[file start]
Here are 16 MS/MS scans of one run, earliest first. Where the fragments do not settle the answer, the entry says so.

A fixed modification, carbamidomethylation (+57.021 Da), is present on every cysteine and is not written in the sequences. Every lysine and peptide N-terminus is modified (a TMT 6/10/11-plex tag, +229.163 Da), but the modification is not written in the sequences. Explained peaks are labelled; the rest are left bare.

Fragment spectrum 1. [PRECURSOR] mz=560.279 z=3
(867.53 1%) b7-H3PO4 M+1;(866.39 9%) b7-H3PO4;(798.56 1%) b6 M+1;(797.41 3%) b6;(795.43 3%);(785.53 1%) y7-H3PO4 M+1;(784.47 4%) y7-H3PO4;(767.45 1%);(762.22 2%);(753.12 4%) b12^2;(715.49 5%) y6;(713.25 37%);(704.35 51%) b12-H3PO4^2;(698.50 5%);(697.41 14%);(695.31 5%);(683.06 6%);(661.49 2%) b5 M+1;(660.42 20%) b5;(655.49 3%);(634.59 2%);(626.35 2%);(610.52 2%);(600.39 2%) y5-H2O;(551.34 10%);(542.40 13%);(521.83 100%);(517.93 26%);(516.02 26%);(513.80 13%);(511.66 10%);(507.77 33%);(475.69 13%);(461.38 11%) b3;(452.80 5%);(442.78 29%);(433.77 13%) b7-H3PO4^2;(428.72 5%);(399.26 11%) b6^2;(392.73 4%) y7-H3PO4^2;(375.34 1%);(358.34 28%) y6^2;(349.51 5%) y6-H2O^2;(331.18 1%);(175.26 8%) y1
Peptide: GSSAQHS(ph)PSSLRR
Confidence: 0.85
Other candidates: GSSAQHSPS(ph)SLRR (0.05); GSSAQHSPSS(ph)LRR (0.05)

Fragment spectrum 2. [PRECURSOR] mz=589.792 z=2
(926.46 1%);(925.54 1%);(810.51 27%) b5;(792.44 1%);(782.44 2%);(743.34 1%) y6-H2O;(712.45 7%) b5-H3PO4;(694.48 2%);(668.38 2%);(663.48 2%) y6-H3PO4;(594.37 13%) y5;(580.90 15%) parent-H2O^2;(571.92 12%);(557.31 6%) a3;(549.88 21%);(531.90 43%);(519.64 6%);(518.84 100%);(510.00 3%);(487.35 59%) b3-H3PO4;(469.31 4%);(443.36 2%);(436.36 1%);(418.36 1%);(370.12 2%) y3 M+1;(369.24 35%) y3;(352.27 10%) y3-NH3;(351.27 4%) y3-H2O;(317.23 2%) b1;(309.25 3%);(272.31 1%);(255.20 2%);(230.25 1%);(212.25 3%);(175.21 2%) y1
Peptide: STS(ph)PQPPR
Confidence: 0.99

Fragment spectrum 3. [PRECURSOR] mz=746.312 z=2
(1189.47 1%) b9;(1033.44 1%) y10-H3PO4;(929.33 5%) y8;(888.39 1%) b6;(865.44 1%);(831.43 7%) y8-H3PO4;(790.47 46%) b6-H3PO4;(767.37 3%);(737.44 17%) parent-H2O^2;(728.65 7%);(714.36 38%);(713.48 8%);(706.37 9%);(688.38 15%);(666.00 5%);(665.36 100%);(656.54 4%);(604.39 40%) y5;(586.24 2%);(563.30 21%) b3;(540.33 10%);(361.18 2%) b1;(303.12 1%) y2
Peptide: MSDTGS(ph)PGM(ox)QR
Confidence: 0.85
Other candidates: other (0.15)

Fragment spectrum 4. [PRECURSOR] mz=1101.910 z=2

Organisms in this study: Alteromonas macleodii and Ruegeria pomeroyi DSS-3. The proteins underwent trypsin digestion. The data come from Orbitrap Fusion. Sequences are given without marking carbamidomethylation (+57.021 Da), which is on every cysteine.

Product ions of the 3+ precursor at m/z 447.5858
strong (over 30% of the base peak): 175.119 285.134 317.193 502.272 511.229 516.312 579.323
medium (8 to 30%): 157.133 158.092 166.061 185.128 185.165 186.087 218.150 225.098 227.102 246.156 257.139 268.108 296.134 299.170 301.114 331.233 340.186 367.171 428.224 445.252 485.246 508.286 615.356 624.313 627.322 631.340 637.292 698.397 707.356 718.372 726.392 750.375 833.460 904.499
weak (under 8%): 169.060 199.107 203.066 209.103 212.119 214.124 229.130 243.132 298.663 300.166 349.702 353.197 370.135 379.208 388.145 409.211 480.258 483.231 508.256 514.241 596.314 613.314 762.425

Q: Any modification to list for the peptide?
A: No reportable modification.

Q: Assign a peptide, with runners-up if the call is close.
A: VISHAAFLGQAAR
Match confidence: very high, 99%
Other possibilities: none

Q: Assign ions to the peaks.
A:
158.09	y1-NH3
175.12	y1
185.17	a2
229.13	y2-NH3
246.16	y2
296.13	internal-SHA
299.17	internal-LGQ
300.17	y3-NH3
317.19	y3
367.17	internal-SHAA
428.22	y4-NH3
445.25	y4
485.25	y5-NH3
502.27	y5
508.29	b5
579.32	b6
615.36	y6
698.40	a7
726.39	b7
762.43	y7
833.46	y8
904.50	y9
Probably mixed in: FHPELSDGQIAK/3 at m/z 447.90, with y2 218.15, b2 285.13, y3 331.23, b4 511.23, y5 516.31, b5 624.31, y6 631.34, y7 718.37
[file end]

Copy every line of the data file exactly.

Here are 16 MS/MS scans of one run, earliest first. Where the fragments do not settle the answer, the entry says so.

A fixed modification, carbamidomethylation (+57.021 Da), is present on every cysteine and is not written in the sequences. Every lysine and peptide N-terminus is modified (a TMT 6/10/11-plex tag, +229.163 Da), but the modification is not written in the sequences. Explained peaks are labelled; the rest are left bare.

Fragment spectrum 1. [PRECURSOR] mz=560.279 z=3
(867.53 1%) b7-H3PO4 M+1;(866.39 9%) b7-H3PO4;(798.56 1%) b6 M+1;(797.41 3%) b6;(795.43 3%);(785.53 1%) y7-H3PO4 M+1;(784.47 4%) y7-H3PO4;(767.45 1%);(762.22 2%);(753.12 4%) b12^2;(715.49 5%) y6;(713.25 37%);(704.35 51%) b12-H3PO4^2;(698.50 5%);(697.41 14%);(695.31 5%);(683.06 6%);(661.49 2%) b5 M+1;(660.42 20%) b5;(655.49 3%);(634.59 2%);(626.35 2%);(610.52 2%);(600.39 2%) y5-H2O;(551.34 10%);(542.40 13%);(521.83 100%);(517.93 26%);(516.02 26%);(513.80 13%);(511.66 10%);(507.77 33%);(475.69 13%);(461.38 11%) b3;(452.80 5%);(442.78 29%);(433.77 13%) b7-H3PO4^2;(428.72 5%);(399.26 11%) b6^2;(392.73 4%) y7-H3PO4^2;(375.34 1%);(358.34 28%) y6^2;(349.51 5%) y6-H2O^2;(331.18 1%);(175.26 8%) y1
Peptide: GSSAQHS(ph)PSSLRR
Confidence: 0.85
Other candidates: GSSAQHSPS(ph)SLRR (0.05); GSSAQHSPSS(ph)LRR (0.05)

Fragment spectrum 2. [PRECURSOR] mz=589.792 z=2
(926.46 1%);(925.54 1%);(810.51 27%) b5;(792.44 1%);(782.44 2%);(743.34 1%) y6-H2O;(712.45 7%) b5-H3PO4;(694.48 2%);(668.38 2%);(663.48 2%) y6-H3PO4;(594.37 13%) y5;(580.90 15%) parent-H2O^2;(571.92 12%);(557.31 6%) a3;(549.88 21%);(531.90 43%);(519.64 6%);(518.84 100%);(510.00 3%);(487.35 59%) b3-H3PO4;(469.31 4%);(443.36 2%);(436.36 1%);(418.36 1%);(370.12 2%) y3 M+1;(369.24 35%) y3;(352.27 10%) y3-NH3;(351.27 4%) y3-H2O;(317.23 2%) b1;(309.25 3%);(272.31 1%);(255.20 2%);(230.25 1%);(212.25 3%);(175.21 2%) y1
Peptide: STS(ph)PQPPR
Confidence: 0.99

Fragment spectrum 3. [PRECURSOR] mz=746.312 z=2
(1189.47 1%) b9;(1033.44 1%) y10-H3PO4;(929.33 5%) y8;(888.39 1%) b6;(865.44 1%);(831.43 7%) y8-H3PO4;(790.47 46%) b6-H3PO4;(767.37 3%);(737.44 17%) parent-H2O^2;(728.65 7%);(714.36 38%);(713.48 8%);(706.37 9%);(688.38 15%);(666.00 5%);(665.36 100%);(656.54 4%);(604.39 40%) y5;(586.24 2%);(563.30 21%) b3;(540.33 10%);(361.18 2%) b1;(303.12 1%) y2
Peptide: MSDTGS(ph)PGM(ox)QR
Confidence: 0.85
Other candidates: other (0.15)

Fragment spectrum 4. [PRECURSOR] mz=1101.910 z=2

Organisms in this study: Alteromonas macleodii and Ruegeria pomeroyi DSS-3. The proteins underwent trypsin digestion. The data come from Orbitrap Fusion. Sequences are given without marking carbamidomethylation (+57.021 Da), which is on every cysteine.

Product ions of the 3+ precursor at m/z 447.5858
strong (over 30% of the base peak): 175.119 285.134 317.193 502.272 511.229 516.312 579.323
medium (8 to 30%): 157.133 158.092 166.061 185.128 185.165 186.087 218.150 225.098 227.102 246.156 257.139 268.108 296.134 299.170 301.114 331.233 340.186 367.171 428.224 445.252 485.246 508.286 615.356 624.313 627.322 631.340 637.292 698.397 707.356 718.372 726.392 750.375 833.460 904.499
weak (under 8%): 169.060 199.107 203.066 209.103 212.119 214.124 229.130 243.132 298.663 300.166 349.702 353.197 370.135 379.208 388.145 409.211 480.258 483.231 508.256 514.241 596.314 613.314 762.425

Q: Any modification to list for the peptide?
A: No reportable modification.

Q: Assign a peptide, with runners-up if the call is close.
A: VISHAAFLGQAAR
Match confidence: very high, 99%
Other possibilities: none

Q: Assign ions to the peaks.
A:
158.09	y1-NH3
175.12	y1
185.17	a2
229.13	y2-NH3
246.16	y2
296.13	internal-SHA
299.17	internal-LGQ
300.17	y3-NH3
317.19	y3
367.17	internal-SHAA
428.22	y4-NH3
445.25	y4
485.25	y5-NH3
502.27	y5
508.29	b5
579.32	b6
615.36	y6
698.40	a7
726.39	b7
762.43	y7
833.46	y8
904.50	y9
Probably mixed in: FHPELSDGQIAK/3 at m/z 447.90, with y2 218.15, b2 285.13, y3 331.23, b4 511.23, y5 516.31, b5 624.31, y6 631.34, y7 718.37